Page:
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Writing the Military Story: An Interview with Tracy Crow

Tracy Crow

Tracy Crow

(A version of this interview appeared in the September 2015 issue of The Practicing Writer.)

Tracy Crow and I are graduates of the same MFA program, but we did not overlap as students there. I’m sorry that we didn’t, because I’ve been a fan of her writing for so long.

Although I’ve never served in the military, “military stories” have meant a lot to me as a reader of fiction and history–and as a writer. Two of the short stories of mine that mean the most to me are “Lebensraum,” which was inspired by my paternal grandfather’s military service (you can find it in QUIET AMERICANS and online) and “Fidelis,” which NPR commissioned for its 2011 “Hanukkah Lights” 2011 (and re-broadcast in 2014), which evolved from a journalistic nugget I uncovered via historical research. So when I heard about Tracy’s new book, ON POINT: A GUIDE TO WRITING THE MILITARY STORY (Nebraska, 2015), I was instantly interested and reached out to the author at once.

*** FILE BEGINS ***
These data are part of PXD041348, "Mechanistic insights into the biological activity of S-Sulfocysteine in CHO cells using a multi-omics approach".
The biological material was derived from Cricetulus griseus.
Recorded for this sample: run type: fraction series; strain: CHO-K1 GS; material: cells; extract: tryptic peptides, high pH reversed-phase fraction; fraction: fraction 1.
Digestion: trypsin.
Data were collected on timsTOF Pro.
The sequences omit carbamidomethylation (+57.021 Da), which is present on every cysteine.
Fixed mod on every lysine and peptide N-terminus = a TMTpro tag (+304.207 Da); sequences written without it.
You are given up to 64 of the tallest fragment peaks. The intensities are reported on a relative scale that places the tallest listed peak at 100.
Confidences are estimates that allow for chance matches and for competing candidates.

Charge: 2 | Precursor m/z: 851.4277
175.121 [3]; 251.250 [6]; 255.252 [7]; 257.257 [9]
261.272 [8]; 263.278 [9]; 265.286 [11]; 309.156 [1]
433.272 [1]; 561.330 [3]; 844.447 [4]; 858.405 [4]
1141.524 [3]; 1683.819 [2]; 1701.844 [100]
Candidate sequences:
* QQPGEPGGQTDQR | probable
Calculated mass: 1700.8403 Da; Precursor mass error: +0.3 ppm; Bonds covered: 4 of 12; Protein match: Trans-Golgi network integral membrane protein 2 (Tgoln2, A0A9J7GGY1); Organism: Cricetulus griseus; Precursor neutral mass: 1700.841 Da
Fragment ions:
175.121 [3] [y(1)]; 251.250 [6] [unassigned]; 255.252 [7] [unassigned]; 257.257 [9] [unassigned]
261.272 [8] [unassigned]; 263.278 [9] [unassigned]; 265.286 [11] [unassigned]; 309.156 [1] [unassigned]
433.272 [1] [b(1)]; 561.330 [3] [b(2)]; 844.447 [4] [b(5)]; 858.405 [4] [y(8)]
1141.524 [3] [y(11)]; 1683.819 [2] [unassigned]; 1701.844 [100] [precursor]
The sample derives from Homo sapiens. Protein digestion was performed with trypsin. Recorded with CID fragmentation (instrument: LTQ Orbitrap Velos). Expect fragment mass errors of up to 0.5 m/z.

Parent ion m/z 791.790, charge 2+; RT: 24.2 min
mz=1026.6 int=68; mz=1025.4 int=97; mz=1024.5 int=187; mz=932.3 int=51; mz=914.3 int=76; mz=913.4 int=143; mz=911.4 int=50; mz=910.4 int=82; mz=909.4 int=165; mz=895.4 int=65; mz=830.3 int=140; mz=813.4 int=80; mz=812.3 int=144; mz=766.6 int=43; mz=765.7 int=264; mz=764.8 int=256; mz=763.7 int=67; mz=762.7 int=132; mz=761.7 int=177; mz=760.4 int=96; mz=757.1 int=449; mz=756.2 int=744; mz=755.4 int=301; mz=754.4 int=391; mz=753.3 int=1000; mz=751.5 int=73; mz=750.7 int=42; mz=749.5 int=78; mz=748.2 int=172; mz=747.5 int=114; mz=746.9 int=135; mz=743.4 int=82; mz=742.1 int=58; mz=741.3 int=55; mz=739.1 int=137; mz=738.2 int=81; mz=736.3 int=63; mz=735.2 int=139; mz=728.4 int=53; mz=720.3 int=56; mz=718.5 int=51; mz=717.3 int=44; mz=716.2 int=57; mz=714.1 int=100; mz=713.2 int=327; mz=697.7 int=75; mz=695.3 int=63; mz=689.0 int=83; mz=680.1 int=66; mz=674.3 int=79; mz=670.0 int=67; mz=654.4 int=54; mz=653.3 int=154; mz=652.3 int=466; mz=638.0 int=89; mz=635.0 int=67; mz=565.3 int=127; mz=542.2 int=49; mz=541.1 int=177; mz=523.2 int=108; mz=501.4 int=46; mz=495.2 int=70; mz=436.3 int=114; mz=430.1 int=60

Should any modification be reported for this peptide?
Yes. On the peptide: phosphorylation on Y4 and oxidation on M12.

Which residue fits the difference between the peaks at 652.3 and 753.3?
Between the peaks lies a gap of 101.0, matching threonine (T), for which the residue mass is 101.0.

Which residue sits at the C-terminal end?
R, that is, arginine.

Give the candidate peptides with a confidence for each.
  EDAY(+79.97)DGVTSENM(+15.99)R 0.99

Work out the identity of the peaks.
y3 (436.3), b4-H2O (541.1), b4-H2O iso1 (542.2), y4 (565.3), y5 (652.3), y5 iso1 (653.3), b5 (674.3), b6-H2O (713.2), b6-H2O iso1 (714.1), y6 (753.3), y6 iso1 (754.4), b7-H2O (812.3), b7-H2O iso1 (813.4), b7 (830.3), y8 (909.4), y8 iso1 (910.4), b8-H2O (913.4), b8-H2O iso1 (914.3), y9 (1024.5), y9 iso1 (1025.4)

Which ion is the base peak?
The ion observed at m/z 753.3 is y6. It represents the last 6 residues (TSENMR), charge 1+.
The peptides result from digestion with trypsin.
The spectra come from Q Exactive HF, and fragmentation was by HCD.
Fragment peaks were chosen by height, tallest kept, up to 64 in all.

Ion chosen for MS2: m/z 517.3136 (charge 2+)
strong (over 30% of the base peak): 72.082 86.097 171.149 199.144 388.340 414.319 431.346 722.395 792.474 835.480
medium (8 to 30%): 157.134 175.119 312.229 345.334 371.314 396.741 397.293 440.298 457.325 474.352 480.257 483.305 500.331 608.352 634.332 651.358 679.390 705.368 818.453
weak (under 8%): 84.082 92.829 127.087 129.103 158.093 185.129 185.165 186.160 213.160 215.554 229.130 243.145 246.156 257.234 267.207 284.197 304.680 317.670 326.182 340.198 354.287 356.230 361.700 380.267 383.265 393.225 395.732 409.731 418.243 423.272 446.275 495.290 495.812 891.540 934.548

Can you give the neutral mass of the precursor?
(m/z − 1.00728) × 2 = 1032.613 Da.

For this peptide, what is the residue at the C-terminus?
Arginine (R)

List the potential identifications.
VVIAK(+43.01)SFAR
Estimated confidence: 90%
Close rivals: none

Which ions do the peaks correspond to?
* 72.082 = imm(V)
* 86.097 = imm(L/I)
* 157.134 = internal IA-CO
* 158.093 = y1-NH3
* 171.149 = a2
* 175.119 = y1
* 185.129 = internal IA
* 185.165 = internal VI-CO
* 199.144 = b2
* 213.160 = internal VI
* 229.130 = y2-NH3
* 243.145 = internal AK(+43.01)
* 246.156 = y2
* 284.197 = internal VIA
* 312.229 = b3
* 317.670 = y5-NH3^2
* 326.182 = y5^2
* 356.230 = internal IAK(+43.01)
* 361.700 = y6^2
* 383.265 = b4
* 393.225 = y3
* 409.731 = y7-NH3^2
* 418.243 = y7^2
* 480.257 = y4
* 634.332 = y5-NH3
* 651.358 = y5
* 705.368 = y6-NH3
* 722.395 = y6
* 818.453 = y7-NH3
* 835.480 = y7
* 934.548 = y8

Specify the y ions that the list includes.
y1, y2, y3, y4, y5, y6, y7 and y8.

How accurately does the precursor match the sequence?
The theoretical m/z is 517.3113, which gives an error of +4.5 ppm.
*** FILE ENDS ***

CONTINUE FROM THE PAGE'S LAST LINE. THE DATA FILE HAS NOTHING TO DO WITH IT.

Tracy Crow is a former assistant professor of journalism and creative writing, Marine Corps officer, and award-winning military journalist. Her essays and short stories have been published widely and been nominated for three Pushcart Prizes. She is the author of the award-winning memoir, EYES RIGHT: CONFESSIONS FROM A WOMAN MARINE (Nebraska, 2012); and the anthology RED, WHITE, AND TRUE: STORIES FROM VETERANS AND FAMILIES, WORLD WAR II TO PRESENT (Potomac Books, 2014).